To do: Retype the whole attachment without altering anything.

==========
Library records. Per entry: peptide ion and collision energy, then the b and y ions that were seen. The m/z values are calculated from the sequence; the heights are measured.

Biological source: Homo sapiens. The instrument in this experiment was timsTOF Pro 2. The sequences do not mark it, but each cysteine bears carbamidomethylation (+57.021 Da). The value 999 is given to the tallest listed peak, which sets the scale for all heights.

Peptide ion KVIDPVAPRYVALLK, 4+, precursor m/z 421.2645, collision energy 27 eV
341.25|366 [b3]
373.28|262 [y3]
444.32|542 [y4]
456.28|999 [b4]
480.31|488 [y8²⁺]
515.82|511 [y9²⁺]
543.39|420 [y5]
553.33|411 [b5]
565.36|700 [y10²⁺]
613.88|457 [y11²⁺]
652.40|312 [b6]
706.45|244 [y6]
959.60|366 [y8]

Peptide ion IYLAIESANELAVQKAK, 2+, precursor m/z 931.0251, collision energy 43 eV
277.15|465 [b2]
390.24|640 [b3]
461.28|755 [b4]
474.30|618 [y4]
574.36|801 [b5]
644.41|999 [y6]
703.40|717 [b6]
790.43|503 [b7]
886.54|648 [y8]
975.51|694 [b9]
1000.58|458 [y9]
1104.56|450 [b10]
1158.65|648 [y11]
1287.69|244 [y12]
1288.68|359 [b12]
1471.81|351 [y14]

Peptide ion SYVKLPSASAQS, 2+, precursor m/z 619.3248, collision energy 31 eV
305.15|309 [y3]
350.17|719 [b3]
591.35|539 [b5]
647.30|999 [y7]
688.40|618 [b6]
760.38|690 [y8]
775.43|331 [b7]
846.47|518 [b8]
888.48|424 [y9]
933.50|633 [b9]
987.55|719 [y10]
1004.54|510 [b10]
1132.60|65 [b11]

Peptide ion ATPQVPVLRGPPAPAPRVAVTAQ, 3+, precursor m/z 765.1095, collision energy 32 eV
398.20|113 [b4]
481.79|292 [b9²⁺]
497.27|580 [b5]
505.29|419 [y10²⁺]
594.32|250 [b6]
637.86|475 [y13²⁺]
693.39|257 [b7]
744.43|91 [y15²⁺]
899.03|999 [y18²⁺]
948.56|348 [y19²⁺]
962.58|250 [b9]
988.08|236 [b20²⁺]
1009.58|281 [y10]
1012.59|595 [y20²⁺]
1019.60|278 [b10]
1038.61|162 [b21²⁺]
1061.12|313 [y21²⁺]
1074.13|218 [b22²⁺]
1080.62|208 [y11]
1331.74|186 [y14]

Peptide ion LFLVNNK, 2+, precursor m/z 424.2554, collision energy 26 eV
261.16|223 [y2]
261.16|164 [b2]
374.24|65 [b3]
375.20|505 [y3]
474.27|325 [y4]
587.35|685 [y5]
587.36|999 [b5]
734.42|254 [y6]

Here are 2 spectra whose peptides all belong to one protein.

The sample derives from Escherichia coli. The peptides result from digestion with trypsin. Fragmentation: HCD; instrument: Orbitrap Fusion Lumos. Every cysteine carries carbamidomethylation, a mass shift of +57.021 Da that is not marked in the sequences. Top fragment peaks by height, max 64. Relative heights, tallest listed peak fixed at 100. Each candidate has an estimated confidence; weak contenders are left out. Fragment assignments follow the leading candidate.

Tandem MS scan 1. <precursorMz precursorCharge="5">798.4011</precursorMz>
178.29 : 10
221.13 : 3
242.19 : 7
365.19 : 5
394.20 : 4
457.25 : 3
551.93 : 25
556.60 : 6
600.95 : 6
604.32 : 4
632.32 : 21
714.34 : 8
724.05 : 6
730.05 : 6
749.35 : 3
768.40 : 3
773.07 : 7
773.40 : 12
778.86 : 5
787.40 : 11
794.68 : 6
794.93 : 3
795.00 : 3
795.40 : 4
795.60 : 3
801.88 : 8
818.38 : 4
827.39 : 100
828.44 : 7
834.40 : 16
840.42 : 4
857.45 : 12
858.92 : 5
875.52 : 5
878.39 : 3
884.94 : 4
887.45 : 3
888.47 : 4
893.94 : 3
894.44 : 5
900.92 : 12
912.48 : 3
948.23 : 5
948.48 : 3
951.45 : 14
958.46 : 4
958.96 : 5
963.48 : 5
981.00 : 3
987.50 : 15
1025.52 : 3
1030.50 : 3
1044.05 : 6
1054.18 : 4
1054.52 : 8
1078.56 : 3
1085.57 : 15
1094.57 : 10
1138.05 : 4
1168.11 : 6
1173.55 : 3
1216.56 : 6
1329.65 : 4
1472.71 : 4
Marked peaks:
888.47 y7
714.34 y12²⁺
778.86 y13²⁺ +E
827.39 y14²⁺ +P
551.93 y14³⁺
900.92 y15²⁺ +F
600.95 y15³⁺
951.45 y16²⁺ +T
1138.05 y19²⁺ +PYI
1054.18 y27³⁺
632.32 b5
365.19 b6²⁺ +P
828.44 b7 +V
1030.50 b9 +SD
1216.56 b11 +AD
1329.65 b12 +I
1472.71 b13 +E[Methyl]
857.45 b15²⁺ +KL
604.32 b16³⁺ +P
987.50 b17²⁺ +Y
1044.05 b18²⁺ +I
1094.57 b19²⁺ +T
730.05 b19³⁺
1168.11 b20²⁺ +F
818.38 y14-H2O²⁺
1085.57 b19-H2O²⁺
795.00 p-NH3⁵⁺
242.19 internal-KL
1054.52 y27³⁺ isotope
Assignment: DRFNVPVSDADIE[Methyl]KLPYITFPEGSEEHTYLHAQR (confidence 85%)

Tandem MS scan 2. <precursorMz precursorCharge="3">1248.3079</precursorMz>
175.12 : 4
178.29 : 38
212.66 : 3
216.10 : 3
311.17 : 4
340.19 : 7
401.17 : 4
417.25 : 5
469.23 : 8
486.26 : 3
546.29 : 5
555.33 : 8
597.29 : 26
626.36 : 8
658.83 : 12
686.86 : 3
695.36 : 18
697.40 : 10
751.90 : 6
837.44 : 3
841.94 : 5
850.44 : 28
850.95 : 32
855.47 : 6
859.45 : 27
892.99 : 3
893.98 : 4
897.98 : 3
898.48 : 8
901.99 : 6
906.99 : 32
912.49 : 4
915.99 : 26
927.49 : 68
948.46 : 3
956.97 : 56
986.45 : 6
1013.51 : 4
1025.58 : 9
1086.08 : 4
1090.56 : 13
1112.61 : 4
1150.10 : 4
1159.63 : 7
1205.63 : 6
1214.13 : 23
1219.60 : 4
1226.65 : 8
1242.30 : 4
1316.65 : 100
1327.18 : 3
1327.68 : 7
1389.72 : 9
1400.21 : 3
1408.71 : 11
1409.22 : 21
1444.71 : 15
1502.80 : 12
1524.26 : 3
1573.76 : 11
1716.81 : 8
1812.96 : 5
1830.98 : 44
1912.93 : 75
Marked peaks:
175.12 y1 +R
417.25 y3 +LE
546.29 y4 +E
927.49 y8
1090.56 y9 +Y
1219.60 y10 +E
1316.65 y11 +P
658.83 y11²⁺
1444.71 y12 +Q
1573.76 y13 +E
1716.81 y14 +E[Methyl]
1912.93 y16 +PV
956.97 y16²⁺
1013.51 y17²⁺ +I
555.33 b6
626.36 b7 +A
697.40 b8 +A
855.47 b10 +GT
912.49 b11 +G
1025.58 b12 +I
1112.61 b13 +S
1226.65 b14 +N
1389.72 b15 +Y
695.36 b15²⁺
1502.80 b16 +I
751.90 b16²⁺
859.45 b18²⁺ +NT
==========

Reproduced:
Library records. Per entry: peptide ion and collision energy, then the b and y ions that were seen. The m/z values are calculated from the sequence; the heights are measured.

Biological source: Homo sapiens. The instrument in this experiment was timsTOF Pro 2. The sequences do not mark it, but each cysteine bears carbamidomethylation (+57.021 Da). The value 999 is given to the tallest listed peak, which sets the scale for all heights.

Peptide ion KVIDPVAPRYVALLK, 4+, precursor m/z 421.2645, collision energy 27 eV
341.25|366 [b3]
373.28|262 [y3]
444.32|542 [y4]
456.28|999 [b4]
480.31|488 [y8²⁺]
515.82|511 [y9²⁺]
543.39|420 [y5]
553.33|411 [b5]
565.36|700 [y10²⁺]
613.88|457 [y11²⁺]
652.40|312 [b6]
706.45|244 [y6]
959.60|366 [y8]

Peptide ion IYLAIESANELAVQKAK, 2+, precursor m/z 931.0251, collision energy 43 eV
277.15|465 [b2]
390.24|640 [b3]
461.28|755 [b4]
474.30|618 [y4]
574.36|801 [b5]
644.41|999 [y6]
703.40|717 [b6]
790.43|503 [b7]
886.54|648 [y8]
975.51|694 [b9]
1000.58|458 [y9]
1104.56|450 [b10]
1158.65|648 [y11]
1287.69|244 [y12]
1288.68|359 [b12]
1471.81|351 [y14]

Peptide ion SYVKLPSASAQS, 2+, precursor m/z 619.3248, collision energy 31 eV
305.15|309 [y3]
350.17|719 [b3]
591.35|539 [b5]
647.30|999 [y7]
688.40|618 [b6]
760.38|690 [y8]
775.43|331 [b7]
846.47|518 [b8]
888.48|424 [y9]
933.50|633 [b9]
987.55|719 [y10]
1004.54|510 [b10]
1132.60|65 [b11]

Peptide ion ATPQVPVLRGPPAPAPRVAVTAQ, 3+, precursor m/z 765.1095, collision energy 32 eV
398.20|113 [b4]
481.79|292 [b9²⁺]
497.27|580 [b5]
505.29|419 [y10²⁺]
594.32|250 [b6]
637.86|475 [y13²⁺]
693.39|257 [b7]
744.43|91 [y15²⁺]
899.03|999 [y18²⁺]
948.56|348 [y19²⁺]
962.58|250 [b9]
988.08|236 [b20²⁺]
1009.58|281 [y10]
1012.59|595 [y20²⁺]
1019.60|278 [b10]
1038.61|162 [b21²⁺]
1061.12|313 [y21²⁺]
1074.13|218 [b22²⁺]
1080.62|208 [y11]
1331.74|186 [y14]

Peptide ion LFLVNNK, 2+, precursor m/z 424.2554, collision energy 26 eV
261.16|223 [y2]
261.16|164 [b2]
374.24|65 [b3]
375.20|505 [y3]
474.27|325 [y4]
587.35|685 [y5]
587.36|999 [b5]
734.42|254 [y6]

Here are 2 spectra whose peptides all belong to one protein.

The sample derives from Escherichia coli. The peptides result from digestion with trypsin. Fragmentation: HCD; instrument: Orbitrap Fusion Lumos. Every cysteine carries carbamidomethylation, a mass shift of +57.021 Da that is not marked in the sequences. Top fragment peaks by height, max 64. Relative heights, tallest listed peak fixed at 100. Each candidate has an estimated confidence; weak contenders are left out. Fragment assignments follow the leading candidate.

Tandem MS scan 1. <precursorMz precursorCharge="5">798.4011</precursorMz>
178.29 : 10
221.13 : 3
242.19 : 7
365.19 : 5
394.20 : 4
457.25 : 3
551.93 : 25
556.60 : 6
600.95 : 6
604.32 : 4
632.32 : 21
714.34 : 8
724.05 : 6
730.05 : 6
749.35 : 3
768.40 : 3
773.07 : 7
773.40 : 12
778.86 : 5
787.40 : 11
794.68 : 6
794.93 : 3
795.00 : 3
795.40 : 4
795.60 : 3
801.88 : 8
818.38 : 4
827.39 : 100
828.44 : 7
834.40 : 16
840.42 : 4
857.45 : 12
858.92 : 5
875.52 : 5
878.39 : 3
884.94 : 4
887.45 : 3
888.47 : 4
893.94 : 3
894.44 : 5
900.92 : 12
912.48 : 3
948.23 : 5
948.48 : 3
951.45 : 14
958.46 : 4
958.96 : 5
963.48 : 5
981.00 : 3
987.50 : 15
1025.52 : 3
1030.50 : 3
1044.05 : 6
1054.18 : 4
1054.52 : 8
1078.56 : 3
1085.57 : 15
1094.57 : 10
1138.05 : 4
1168.11 : 6
1173.55 : 3
1216.56 : 6
1329.65 : 4
1472.71 : 4
Marked peaks:
888.47 y7
714.34 y12²⁺
778.86 y13²⁺ +E
827.39 y14²⁺ +P
551.93 y14³⁺
900.92 y15²⁺ +F
600.95 y15³⁺
951.45 y16²⁺ +T
1138.05 y19²⁺ +PYI
1054.18 y27³⁺
632.32 b5
365.19 b6²⁺ +P
828.44 b7 +V
1030.50 b9 +SD
1216.56 b11 +AD
1329.65 b12 +I
1472.71 b13 +E[Methyl]
857.45 b15²⁺ +KL
604.32 b16³⁺ +P
987.50 b17²⁺ +Y
1044.05 b18²⁺ +I
1094.57 b19²⁺ +T
730.05 b19³⁺
1168.11 b20²⁺ +F
818.38 y14-H2O²⁺
1085.57 b19-H2O²⁺
795.00 p-NH3⁵⁺
242.19 internal-KL
1054.52 y27³⁺ isotope
Assignment: DRFNVPVSDADIE[Methyl]KLPYITFPEGSEEHTYLHAQR (confidence 85%)

Tandem MS scan 2. <precursorMz precursorCharge="3">1248.3079</precursorMz>
175.12 : 4
178.29 : 38
212.66 : 3
216.10 : 3
311.17 : 4
340.19 : 7
401.17 : 4
417.25 : 5
469.23 : 8
486.26 : 3
546.29 : 5
555.33 : 8
597.29 : 26
626.36 : 8
658.83 : 12
686.86 : 3
695.36 : 18
697.40 : 10
751.90 : 6
837.44 : 3
841.94 : 5
850.44 : 28
850.95 : 32
855.47 : 6
859.45 : 27
892.99 : 3
893.98 : 4
897.98 : 3
898.48 : 8
901.99 : 6
906.99 : 32
912.49 : 4
915.99 : 26
927.49 : 68
948.46 : 3
956.97 : 56
986.45 : 6
1013.51 : 4
1025.58 : 9
1086.08 : 4
1090.56 : 13
1112.61 : 4
1150.10 : 4
1159.63 : 7
1205.63 : 6
1214.13 : 23
1219.60 : 4
1226.65 : 8
1242.30 : 4
1316.65 : 100
1327.18 : 3
1327.68 : 7
1389.72 : 9
1400.21 : 3
1408.71 : 11
1409.22 : 21
1444.71 : 15
1502.80 : 12
1524.26 : 3
1573.76 : 11
1716.81 : 8
1812.96 : 5
1830.98 : 44
1912.93 : 75
Marked peaks:
175.12 y1 +R
417.25 y3 +LE
546.29 y4 +E
927.49 y8
1090.56 y9 +Y
1219.60 y10 +E
1316.65 y11 +P
658.83 y11²⁺
1444.71 y12 +Q
1573.76 y13 +E
1716.81 y14 +E[Methyl]
1912.93 y16 +PV
956.97 y16²⁺
1013.51 y17²⁺ +I
555.33 b6
626.36 b7 +A
697.40 b8 +A
855.47 b10 +GT
912.49 b11 +G
1025.58 b12 +I
1112.61 b13 +S
1226.65 b14 +N
1389.72 b15 +Y
695.36 b15²⁺
1502.80 b16 +I
751.90 b16²⁺
859.45 b18²⁺ +NT